Review Summary: Like a dream with sweet aftertaste: trippy, mellow but already half forgotten
To me, Temples is that one artist I have chosen to follow, representative of the new wave of retro-rock and neopsychedelia. I have to admit that these genres are uncharted waters to me and probably wouldn't bother with Temples as well, had it not been for their live performance as a support act for Muse, in 2016. The Greek sun in July can be less merciful than a king killing his children to secure his position on the throne. The atmosphere is dry and suffocating, especially when there are thousands of people packed together. So, while the audience was waiting for the water pumps to spray them - a minimum act to avoid people fainting - Temples got onstage and started playing. I was dizzy, thirsty and the heat made the whole experience transcendental. Listening to A Question isn't Answered under these circumstances would bind me with Temples so I had to check them out after the event.
Their debut album, Sun Structures, managed to keep my attention in an ambient environment, with all the magic of a live performance vanished. It was great to see a band mimicking so well the first steps of rock music while still having a distinctive sound. It was only natural I would be interested to see what their sophomore album would offer. The single, Certainty, which is also the opener, had that soaring rhythm and catchiness I wanted, so my expectations were high.
Volcano is less aggressive than its predecessor. The band opted for a mellower sound and the synthesizer is the dominant instrument, with all songs bathed in the surreal, shiny, glittery light of it. Most distinctive harmonies and phrases are played by the synth and sometimes that works really well, such as on songs like Born into the Sunset and Mystery of Pop, while on others it seems like the guitar would have been a much better decision. The vocals are nicely distorted and high pitched, creating a dream like scenery of carefree floating.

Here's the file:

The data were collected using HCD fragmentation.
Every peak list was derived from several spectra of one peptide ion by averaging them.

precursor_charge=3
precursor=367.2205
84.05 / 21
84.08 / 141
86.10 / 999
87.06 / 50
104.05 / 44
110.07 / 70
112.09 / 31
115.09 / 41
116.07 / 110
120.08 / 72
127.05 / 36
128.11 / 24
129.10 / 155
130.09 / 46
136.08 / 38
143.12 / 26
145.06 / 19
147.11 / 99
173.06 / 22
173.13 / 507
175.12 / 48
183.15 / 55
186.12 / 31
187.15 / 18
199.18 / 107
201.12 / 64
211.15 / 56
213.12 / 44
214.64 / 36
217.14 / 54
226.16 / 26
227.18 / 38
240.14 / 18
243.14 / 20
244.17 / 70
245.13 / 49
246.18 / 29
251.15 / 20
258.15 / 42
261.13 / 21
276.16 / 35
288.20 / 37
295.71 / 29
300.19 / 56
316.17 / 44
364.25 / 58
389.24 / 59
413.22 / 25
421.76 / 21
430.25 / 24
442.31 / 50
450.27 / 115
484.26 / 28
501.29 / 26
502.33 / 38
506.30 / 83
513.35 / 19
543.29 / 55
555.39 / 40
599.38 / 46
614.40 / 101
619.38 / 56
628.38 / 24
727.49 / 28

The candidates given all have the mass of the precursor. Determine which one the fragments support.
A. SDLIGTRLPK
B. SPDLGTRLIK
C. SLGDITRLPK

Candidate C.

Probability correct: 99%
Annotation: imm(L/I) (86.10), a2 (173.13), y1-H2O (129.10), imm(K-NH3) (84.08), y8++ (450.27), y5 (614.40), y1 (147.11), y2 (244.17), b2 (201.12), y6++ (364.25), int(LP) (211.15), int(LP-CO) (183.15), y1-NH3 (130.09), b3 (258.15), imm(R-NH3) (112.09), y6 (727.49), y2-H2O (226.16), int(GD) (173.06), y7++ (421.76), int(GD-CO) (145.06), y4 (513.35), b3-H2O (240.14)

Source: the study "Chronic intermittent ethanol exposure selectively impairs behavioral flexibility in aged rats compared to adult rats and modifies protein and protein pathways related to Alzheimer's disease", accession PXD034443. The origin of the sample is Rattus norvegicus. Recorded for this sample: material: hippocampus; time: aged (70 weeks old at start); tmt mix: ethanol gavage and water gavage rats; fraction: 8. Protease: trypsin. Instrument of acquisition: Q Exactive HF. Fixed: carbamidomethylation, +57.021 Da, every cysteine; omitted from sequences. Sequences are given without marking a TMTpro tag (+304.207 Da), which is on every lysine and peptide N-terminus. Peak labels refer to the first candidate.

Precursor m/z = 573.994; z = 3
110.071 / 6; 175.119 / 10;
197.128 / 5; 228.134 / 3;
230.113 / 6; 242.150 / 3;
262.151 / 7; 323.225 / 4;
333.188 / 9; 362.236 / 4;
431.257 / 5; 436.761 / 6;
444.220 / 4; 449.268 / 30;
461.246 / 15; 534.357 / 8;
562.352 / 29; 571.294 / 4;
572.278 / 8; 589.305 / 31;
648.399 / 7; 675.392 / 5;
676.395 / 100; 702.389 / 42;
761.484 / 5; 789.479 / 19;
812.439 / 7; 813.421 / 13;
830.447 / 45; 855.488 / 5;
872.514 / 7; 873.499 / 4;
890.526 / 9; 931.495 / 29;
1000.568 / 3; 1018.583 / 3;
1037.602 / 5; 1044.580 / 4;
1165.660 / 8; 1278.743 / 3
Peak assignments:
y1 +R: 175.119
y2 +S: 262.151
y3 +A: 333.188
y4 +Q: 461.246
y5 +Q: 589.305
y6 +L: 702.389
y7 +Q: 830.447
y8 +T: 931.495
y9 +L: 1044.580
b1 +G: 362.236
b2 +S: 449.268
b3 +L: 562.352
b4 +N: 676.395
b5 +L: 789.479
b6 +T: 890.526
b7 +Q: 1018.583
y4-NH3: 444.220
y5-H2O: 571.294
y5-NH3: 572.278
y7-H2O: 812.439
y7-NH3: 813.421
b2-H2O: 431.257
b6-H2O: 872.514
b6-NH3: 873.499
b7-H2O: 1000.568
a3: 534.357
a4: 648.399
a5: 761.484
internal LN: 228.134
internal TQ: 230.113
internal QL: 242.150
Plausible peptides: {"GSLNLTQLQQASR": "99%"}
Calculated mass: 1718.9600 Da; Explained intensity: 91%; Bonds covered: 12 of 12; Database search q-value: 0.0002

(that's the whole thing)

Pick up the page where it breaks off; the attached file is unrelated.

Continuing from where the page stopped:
There are moments that sound like The Beatles would, if they were still around. Oh The Saviour and In My Pocket are great examples of that. Their common characteristic is the soft, weightless guitar intro, which evolves into an electronic trippy serenade.
The ''black sheep'' of Volcano is undeniably How Would You Like to Go?. While it the same approach for soundscaping, the tone is undeniably darker and more ominous, like the fever dream of a hippy. The tempo slows down, the drumming is even more hidden in the background and the several sound effects create an eerie picture of a conversation with a cryptic prophet. It's a clear high light and I do hope it gains the recognition it deserves.
Having said all that, the force that restrains the album is the predictability and repetition. Without a doubt it is a great album for summer nights in bars with neon signs, a road trip along the coastline and I bet there will be many potheads releasing some steam to this album, sitting on couches dressed in psychedelic clothing, while Led Zeppelin posters hang on the walls. But that can't hide the unmemorable personality of Volcano. It requires many listens to grasp the songs and even then, it is a puzzle to understand why a song unfolds the way it does: constantly progressing but without getting anywhere.
Volcano is not a mediocre album, but it could very easily be one. There are certain merits and each fan or listener will find something to go back to, but other than that, the album hasn't much to offer. Temples are young and with talent and have already released two albums and four EPs, their hard work is not put into question. But, they have to try harder if they want to break the barriers of modern music reality and actually leave a footprint similar to that of the heroes they so obviously adore.